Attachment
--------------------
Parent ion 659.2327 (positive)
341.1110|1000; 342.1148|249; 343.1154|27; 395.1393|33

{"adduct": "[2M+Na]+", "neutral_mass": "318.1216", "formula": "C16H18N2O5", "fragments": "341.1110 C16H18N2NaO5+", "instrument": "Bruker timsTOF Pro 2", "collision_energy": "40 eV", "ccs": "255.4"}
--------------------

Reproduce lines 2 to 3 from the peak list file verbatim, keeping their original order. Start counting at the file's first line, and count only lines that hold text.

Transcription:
341.1110|1000; 342.1148|249; 343.1154|27; 395.1393|33

{"adduct": "[2M+Na]+", "neutral_mass": "318.1216", "formula": "C16H18N2O5", "fragments": "341.1110 C16H18N2NaO5+", "instrument": "Bruker timsTOF Pro 2", "collision_energy": "40 eV", "ccs": "255.4"}